Desert Plants is a unique botanical journal published by The University of Arizona for Boyce Thompson Southwestern Arboretum. This journal is devoted to encouraging the appreciation of indigenous and adapted arid land plants. Desert Plants publishes a variety of manuscripts intended for amateur and professional desert plant enthusiasts. A few of the diverse topics covered include desert horticulture, landscape architecture, desert ecology, and history. First published in 1979, Desert Plants is currently published biannually with issues in June and December.

Digital access to this material is made possible by the College of Agriculture and Life Sciences, Boyce Thompson Southwestern Arboretum, and the University Libraries at the University of Arizona.


Contact Desert Plants at DesertPlants@cals.arizona.edu.

Table of Contents

Recent Submissions

  • Selenium and Casilleja

    University of Arizona (Tucson, AZ), 1983
  • Reviews

    University of Arizona (Tucson, AZ), 1983
  • A Report on Special Events at the Boyce Thompson Southwestern Arboretum

    Crosswhite, Carol D.; Boyce Thompson Southwestern Arboretum (University of Arizona (Tucson, AZ), 1983)
  • Greenhouse Establishment of Alfalfa in Three Soil Materials Associated with Arizona Coal Mining

    Day. A. D.; Department of Plant Sciences, University of Arizona (University of Arizona (Tucson, AZ), 1983)
    The effects of three soil materials, three mulching treatments, and two moisture treatments on the growth and forage production of Vernal' alfalfa (Medicago sativa L.) for use in coal mine waste reclamation were studied in a 3 -year experiment in the greenhouse at Tucson, Arizona. The three soil materials were: (1) Gila loam, (2) Unmined soil, and (3) Coal mine soil. The three mulching treatments were: (1) No mulch, (2) Barley (Hordeum vulgare L.) straw, and (3) Russian thistle (Salsola kali L.). The two soil moisture treatments were: (1) Optimum (60 cm total) and (2) Stressed j30 cm total). Significant differences were observed in number of stems per pot, plant height, and forage yield between soil materials, mulching treatments, and soil moisture treatments. The greatest number of stems per pot, the tallest plants, and the highest forage yield were produced in the Gila loam, barley straw mulch, and optimum soil moisture treatment. Use of a soil mulch (incorporated organic matter mulch) produced better plant growth and more forage than when soils were not mulched. Barley straw was a more effective mulching material than was Russian thistle. Within soil materials and within mulching treatments forage yields were significantly higher with optimum soil moisture than they were when moisture was limited.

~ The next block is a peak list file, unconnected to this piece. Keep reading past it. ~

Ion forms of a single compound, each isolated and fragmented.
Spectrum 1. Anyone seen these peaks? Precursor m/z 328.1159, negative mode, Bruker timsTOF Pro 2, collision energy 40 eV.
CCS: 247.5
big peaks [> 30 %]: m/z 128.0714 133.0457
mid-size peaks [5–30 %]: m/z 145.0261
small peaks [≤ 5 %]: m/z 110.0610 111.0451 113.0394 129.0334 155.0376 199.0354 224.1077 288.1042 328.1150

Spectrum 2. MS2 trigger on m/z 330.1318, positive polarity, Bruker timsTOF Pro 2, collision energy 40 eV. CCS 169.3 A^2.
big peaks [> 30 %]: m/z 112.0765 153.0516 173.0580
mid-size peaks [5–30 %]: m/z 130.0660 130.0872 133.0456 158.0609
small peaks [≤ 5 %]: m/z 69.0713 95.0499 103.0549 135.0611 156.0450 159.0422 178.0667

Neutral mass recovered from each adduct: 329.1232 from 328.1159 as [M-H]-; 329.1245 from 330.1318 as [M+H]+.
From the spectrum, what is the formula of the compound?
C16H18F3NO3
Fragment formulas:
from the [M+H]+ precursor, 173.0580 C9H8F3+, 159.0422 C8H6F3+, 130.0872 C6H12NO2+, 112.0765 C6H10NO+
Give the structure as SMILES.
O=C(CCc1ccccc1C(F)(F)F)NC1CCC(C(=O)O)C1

• Biogeographical Distribution of Salt Marsh Halophytes on the Coasts of the Sonoran Desert

    Yensen, N. P.; Glenn, E. P.; Fontes, M. R.; Environmental Research Laboratory, University of Arizona (University of Arizona (Tucson, AZ), 1983)
    Twenty-four species of intertidal halophytes were recorded from 15 coastal salt marshes of the Sonoran desert. The Pacific salt marshes were found to be the most diverse, with 14.4 species per marsh, while the western Gulf of California had 8.9, and the eastern Gulf, 13.7. A low species diversity was found in the northwestern Gulf due to the absence of mid- and high-zoned halophytes. High-zoned species were geographically patchier on all coasts. The species formed three elevational groups within the intertidal zone: LOW: Spartina foliosa Trin, Distichlis palmeri (Vasey), Rhizophora mangle L., Laguncularia racemosa (L.), Avicennia gerimans (L.), Salicornia bigelovii Torr., S. europaea L., and Batis maritima L.; MID: Salicornia virginica L., Suaeda californica S. Wats., laumea carnosa (Less.), Sesuvium verrucosum Raf., Limonium californicum (Boiss.1 and Cressa truxillensis H.B.K.; HIGH: Salicornia subterminalis Parish, Allenrolfea occidentalis (S. Wats.), Frankenia grandifolia Cham. and Schlect, F. palmen S. Wats., Monanthochloe littoralis Engelm., Distichlis spicata (L.), Suaeda fruticosa (L.), Atriplex barclayana (Benth.), A. canescens (Pursh) and Sporobolus virginicus (L.). Thirty additional species were recorded in the supralittoral zone.
  • Australian Acacias Used for Landscaping in Arizona

    Starr, Greg; Department of Plant Sciences, University of Arizona (University of Arizona (Tucson, AZ), 1983)
  • The Wild Beans of Southwestern North America

    Buhrow, R.; Department of Plant Sciences, University of Arizona (University of Arizona (Tucson, AZ), 1983)
  • Desert Plants, Volume 5, Number 2 (Summer 1983)

    University of Arizona (Tucson, AZ), 1983